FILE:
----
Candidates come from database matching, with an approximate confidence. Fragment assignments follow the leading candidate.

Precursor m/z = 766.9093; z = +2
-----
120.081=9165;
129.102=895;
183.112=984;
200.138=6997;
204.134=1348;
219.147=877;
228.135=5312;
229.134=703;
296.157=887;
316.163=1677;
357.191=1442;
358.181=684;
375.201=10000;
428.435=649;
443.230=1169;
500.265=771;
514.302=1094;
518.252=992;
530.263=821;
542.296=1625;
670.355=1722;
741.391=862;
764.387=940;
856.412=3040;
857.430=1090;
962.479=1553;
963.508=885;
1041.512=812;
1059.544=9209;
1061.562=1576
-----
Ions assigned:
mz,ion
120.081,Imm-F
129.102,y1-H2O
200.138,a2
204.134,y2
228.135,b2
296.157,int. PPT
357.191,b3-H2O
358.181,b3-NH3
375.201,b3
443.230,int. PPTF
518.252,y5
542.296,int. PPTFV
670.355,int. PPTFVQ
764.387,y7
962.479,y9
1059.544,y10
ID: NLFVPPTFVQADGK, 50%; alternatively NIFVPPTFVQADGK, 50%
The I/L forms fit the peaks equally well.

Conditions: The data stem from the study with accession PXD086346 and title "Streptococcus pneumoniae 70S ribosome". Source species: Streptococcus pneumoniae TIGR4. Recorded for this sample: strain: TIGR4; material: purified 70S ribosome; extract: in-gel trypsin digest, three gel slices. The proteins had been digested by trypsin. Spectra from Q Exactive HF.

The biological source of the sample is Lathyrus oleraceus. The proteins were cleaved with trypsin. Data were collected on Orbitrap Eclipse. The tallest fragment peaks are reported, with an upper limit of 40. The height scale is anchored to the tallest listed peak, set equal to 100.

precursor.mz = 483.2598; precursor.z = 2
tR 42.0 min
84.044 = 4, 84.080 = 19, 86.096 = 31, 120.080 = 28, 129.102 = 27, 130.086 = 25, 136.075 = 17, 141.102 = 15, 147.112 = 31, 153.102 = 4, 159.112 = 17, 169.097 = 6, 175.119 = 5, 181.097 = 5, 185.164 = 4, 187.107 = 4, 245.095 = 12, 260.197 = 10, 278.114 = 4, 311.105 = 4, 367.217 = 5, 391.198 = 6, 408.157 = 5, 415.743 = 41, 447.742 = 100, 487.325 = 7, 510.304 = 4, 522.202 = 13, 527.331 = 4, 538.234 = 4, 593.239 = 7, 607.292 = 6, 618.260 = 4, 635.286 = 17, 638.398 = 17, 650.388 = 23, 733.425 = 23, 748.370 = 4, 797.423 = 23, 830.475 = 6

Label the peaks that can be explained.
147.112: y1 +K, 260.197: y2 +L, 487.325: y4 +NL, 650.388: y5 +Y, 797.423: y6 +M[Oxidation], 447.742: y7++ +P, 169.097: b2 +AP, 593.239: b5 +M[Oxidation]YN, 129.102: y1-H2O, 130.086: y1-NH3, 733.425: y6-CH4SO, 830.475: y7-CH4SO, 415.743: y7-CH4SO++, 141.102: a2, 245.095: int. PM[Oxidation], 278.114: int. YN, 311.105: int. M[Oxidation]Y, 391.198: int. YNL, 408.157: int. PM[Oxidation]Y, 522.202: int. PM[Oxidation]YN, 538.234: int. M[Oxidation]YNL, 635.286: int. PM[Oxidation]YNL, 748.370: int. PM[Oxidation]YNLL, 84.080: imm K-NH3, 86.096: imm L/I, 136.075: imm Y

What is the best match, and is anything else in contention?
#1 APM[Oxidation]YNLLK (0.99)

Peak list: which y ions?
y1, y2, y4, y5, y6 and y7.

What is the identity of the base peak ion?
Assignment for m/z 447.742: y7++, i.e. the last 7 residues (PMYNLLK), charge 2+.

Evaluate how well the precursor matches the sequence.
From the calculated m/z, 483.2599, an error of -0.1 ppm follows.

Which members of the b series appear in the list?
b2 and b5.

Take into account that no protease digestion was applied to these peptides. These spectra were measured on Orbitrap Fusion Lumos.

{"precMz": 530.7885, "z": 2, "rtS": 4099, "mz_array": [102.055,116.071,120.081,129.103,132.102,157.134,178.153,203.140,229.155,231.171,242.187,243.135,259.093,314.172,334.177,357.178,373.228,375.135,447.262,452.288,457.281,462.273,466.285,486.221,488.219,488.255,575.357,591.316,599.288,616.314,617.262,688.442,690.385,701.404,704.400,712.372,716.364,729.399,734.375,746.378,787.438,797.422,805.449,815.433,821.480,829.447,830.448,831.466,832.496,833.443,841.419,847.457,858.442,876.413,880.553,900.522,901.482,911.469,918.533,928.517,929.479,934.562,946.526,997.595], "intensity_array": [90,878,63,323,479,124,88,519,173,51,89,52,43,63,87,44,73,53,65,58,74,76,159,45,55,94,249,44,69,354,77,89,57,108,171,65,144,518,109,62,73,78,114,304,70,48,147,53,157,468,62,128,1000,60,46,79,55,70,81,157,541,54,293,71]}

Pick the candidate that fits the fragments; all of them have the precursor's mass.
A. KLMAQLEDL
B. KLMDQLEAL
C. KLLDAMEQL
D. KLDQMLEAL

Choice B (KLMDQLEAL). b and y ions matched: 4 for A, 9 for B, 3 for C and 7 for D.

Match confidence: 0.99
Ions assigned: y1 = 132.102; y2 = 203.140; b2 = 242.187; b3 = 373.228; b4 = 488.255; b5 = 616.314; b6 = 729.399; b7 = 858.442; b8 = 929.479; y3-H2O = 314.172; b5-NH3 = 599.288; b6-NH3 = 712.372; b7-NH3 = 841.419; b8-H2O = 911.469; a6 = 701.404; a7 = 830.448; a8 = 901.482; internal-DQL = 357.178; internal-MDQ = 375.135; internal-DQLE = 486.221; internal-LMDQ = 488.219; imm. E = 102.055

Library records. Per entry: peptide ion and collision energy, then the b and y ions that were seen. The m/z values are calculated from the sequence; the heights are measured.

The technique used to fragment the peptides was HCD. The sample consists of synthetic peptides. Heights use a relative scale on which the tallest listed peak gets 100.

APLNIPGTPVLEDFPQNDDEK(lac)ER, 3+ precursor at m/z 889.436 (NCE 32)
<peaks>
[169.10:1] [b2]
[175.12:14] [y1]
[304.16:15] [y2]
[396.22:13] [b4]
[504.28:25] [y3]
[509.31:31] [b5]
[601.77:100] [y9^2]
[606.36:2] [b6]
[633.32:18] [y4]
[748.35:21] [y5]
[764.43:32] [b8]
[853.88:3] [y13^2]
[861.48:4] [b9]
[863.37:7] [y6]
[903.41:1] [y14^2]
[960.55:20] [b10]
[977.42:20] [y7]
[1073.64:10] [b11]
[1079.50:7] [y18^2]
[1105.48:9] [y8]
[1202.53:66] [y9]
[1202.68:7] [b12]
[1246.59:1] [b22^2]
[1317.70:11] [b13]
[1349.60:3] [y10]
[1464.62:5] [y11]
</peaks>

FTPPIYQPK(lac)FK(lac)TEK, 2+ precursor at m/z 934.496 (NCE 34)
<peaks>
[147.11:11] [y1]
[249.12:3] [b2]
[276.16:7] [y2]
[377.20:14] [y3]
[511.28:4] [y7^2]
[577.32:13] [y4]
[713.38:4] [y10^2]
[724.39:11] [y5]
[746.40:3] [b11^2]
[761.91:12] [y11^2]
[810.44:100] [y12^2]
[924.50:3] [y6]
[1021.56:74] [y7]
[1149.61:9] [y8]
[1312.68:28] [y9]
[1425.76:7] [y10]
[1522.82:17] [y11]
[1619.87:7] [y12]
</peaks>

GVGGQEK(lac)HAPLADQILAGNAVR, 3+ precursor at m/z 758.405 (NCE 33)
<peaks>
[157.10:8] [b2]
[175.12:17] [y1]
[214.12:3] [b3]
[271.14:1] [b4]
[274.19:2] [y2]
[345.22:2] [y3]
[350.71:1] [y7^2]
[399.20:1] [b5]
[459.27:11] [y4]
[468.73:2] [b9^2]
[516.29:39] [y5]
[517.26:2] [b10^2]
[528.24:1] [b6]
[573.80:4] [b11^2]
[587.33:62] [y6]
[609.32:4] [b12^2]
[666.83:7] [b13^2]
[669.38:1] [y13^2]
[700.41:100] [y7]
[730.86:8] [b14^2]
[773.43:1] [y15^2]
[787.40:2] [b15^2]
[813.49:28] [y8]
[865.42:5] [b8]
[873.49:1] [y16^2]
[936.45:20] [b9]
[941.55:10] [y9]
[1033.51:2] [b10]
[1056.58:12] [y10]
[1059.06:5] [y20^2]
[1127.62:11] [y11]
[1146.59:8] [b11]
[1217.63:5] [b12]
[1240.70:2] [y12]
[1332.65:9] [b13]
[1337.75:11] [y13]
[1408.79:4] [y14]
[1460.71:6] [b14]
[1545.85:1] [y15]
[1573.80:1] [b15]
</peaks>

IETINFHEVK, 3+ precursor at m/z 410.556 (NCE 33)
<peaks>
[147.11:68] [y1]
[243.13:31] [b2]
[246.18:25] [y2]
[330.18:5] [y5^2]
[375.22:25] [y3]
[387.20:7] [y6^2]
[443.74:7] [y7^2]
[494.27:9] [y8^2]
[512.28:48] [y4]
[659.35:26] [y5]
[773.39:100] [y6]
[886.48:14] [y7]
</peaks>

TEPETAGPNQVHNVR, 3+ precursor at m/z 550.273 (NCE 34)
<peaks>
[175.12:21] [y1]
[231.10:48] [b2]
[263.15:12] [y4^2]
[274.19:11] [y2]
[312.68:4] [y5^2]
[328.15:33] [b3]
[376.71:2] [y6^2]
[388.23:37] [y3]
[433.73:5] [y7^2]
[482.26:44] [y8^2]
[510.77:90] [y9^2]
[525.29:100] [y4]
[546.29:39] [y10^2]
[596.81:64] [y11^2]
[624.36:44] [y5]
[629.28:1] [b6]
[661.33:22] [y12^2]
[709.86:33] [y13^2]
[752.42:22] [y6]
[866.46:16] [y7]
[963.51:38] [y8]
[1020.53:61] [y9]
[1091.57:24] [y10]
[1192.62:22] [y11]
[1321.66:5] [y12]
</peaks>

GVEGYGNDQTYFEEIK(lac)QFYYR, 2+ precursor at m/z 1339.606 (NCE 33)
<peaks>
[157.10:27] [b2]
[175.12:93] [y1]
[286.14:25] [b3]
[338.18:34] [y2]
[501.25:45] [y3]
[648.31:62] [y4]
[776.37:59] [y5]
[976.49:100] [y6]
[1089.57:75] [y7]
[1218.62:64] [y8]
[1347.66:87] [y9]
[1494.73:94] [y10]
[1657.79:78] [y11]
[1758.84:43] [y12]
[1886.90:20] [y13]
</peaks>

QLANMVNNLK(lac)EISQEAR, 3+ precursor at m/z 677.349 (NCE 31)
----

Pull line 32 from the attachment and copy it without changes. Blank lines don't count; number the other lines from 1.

1059.544=9209;